Essays On Firm, Worker And Consumer Decision-Making In On-Demand And Health Care Markets

Michal Hodor, University of Pennsylvania

Abstract

This thesis empirically studies two themes in the field of decision making. First, it investigates firm and worker behavior in an ``on-demand'' manufacturing environment (first chapter); second, it explores the effect of family spillovers on health care decision making (second chapter).

The first chapter develops and estimates a dynamic equilibrium model of firm and worker behavior in a production environment, by which manufacturing and supplying of products happens immediately after receiving orders. The firm solves a dynamic discrete choice cost minimization model in which it faces uncertainty about future product demand and workers' productive capacity. The firm chooses to employ two types of workers -- gig and permanent -- and it sets parameters of a compensation scheme that is a mix of salary and performance-based incentives to elicit worker effort. Heterogeneous workers solve a daily effort choice problem given the compensation scheme offered by the firm. I estimate the model using panel data from an online, global manufacturer that produces customized items. I find that gig workers are much more responsive to incentive pay. I show that varying compensation scheme over time and using a mix of gig and permanent workers provide the flexibility that the firm needs to effectively operate an on-demand production process.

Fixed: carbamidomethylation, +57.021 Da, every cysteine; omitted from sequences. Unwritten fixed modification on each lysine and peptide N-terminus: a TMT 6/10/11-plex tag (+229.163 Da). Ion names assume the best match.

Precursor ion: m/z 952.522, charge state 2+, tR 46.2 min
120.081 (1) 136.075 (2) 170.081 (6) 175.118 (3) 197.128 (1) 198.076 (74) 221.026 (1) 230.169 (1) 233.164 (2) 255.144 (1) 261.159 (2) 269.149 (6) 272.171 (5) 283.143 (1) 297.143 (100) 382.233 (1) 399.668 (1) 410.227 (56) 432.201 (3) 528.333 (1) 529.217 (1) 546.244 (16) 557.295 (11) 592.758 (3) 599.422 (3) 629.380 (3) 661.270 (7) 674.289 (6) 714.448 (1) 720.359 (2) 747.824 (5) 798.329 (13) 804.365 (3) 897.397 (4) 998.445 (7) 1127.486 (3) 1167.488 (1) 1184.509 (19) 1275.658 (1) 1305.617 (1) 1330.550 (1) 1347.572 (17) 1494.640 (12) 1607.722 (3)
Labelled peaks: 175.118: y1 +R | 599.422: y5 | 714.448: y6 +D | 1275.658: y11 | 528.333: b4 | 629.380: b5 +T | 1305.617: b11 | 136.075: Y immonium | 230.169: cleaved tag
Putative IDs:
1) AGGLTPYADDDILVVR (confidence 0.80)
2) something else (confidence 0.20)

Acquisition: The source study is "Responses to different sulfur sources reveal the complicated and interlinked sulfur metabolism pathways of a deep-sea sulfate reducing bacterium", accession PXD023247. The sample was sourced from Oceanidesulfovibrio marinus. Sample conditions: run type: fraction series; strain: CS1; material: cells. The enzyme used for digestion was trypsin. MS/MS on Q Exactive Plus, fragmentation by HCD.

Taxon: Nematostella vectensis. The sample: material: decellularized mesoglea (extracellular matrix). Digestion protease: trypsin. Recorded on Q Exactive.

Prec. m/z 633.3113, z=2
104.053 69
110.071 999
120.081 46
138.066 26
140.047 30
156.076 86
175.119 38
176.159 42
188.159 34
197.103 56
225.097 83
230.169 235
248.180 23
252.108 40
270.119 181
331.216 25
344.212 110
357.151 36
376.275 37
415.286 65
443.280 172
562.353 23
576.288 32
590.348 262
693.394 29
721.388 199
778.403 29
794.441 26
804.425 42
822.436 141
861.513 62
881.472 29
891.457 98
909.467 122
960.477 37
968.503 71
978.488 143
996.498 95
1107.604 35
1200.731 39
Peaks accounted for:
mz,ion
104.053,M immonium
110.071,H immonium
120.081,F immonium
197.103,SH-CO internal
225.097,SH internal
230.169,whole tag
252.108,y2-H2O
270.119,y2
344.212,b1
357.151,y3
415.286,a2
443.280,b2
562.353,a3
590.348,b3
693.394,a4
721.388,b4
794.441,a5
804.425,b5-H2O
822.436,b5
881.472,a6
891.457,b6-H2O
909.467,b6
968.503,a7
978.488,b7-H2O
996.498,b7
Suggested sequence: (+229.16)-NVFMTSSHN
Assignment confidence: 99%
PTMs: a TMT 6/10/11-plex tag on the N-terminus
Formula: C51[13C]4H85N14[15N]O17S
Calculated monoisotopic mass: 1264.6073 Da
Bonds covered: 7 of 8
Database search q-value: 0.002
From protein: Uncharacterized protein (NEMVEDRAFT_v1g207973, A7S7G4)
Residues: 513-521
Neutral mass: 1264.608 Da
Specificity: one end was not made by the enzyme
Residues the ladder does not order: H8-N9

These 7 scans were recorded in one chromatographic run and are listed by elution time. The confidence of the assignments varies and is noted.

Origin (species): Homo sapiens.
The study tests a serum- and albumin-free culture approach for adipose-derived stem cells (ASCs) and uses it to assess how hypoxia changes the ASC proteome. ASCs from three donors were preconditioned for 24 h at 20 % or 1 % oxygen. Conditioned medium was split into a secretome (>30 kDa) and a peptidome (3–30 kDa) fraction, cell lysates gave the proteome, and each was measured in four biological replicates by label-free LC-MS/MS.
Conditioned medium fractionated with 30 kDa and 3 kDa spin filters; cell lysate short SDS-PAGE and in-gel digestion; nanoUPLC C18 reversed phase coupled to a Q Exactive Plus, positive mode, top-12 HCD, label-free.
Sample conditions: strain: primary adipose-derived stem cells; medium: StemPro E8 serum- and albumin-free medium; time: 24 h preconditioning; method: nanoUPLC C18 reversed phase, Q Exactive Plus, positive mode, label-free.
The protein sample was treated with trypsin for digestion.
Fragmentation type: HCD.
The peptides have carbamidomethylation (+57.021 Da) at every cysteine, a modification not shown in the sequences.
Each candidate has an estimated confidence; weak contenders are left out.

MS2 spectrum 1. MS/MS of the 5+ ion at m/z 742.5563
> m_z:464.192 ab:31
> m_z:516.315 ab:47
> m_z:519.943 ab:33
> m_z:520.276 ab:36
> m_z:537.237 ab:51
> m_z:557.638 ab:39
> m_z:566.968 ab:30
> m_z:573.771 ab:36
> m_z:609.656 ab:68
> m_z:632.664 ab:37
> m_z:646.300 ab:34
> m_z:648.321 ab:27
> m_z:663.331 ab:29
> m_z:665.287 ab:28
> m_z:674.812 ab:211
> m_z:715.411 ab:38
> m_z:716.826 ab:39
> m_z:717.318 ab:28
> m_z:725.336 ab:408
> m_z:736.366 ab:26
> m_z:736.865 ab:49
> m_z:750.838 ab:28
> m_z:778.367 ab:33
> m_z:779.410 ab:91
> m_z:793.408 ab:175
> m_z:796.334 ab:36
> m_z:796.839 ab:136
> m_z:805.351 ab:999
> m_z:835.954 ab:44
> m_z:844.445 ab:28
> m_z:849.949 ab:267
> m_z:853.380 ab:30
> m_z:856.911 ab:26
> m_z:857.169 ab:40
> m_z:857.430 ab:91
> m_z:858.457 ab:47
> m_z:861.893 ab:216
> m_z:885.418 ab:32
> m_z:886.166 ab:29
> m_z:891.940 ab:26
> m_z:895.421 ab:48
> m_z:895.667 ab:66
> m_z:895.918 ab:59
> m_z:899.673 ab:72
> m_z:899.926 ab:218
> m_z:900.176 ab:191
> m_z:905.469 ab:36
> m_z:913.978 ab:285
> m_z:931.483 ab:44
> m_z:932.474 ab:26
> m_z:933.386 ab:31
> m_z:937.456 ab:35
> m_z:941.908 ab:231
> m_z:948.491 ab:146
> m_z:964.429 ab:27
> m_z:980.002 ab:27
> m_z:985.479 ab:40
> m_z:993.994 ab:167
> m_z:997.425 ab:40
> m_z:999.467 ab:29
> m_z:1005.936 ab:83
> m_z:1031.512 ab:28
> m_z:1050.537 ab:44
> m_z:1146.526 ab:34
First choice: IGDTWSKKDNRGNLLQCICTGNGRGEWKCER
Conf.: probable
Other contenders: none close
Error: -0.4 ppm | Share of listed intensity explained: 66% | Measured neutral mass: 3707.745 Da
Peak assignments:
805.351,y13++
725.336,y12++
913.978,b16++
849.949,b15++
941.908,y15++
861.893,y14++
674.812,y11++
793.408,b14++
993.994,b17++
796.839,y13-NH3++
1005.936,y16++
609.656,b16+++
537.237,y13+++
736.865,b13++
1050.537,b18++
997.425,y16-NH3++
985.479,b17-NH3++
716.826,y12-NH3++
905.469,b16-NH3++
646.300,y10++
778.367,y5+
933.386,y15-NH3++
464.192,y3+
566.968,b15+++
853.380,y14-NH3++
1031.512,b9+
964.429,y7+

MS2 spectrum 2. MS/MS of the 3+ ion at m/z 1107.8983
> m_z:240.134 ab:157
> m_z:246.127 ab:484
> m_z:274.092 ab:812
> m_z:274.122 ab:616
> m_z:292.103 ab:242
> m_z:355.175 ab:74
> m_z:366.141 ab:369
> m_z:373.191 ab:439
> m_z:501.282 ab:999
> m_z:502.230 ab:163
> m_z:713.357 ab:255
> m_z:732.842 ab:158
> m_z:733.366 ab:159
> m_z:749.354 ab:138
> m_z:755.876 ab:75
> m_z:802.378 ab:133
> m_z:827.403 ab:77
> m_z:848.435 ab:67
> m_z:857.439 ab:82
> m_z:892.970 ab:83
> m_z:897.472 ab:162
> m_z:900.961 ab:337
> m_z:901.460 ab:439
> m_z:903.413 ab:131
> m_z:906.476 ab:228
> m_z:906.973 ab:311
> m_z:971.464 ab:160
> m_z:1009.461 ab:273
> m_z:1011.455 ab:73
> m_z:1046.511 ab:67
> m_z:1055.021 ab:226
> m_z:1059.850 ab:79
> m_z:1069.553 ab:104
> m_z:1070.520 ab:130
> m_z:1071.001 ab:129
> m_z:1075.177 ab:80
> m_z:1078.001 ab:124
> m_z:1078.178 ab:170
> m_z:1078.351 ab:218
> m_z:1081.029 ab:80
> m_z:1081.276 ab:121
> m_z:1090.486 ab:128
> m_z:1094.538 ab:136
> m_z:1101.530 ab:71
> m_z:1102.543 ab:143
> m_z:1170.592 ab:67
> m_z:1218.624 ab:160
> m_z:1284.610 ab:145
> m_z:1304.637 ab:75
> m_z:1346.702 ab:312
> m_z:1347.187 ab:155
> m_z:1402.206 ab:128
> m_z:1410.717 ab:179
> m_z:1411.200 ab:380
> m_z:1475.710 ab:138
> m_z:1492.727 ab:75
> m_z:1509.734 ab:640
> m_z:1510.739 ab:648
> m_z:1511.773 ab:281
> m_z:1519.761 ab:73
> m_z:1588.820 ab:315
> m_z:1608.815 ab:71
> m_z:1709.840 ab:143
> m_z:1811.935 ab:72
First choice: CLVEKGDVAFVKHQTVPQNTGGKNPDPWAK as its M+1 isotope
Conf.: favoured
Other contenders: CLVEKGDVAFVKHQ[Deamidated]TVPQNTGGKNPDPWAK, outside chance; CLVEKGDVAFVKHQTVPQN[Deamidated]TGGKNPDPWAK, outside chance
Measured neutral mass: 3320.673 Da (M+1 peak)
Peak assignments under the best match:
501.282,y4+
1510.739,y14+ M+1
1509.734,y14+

The second chapter studies how family spillovers shape health care consumption through two sources: a learning channel whereby family members share information regarding their health insurance plan, and a behavioral channel whereby risk perception and habits are shared and transmitted. I exploit two types of sudden health shocks to identify a causal effect operating through each channel, and incorporate these shocks into event-study frameworks to quantify the effect of spillovers on non-injured adult family members. I find a significant behavioral spillover effect of a more than 70% increase in medical spending of preventive care over a two-year horizon. Moreover, I find a persistent spillover effect associated with the learning channel that amounts to an average increase in medical spending of more than 100% relative to prior to the health shock. While the first result is in line with previous findings in the literature, the second is novel.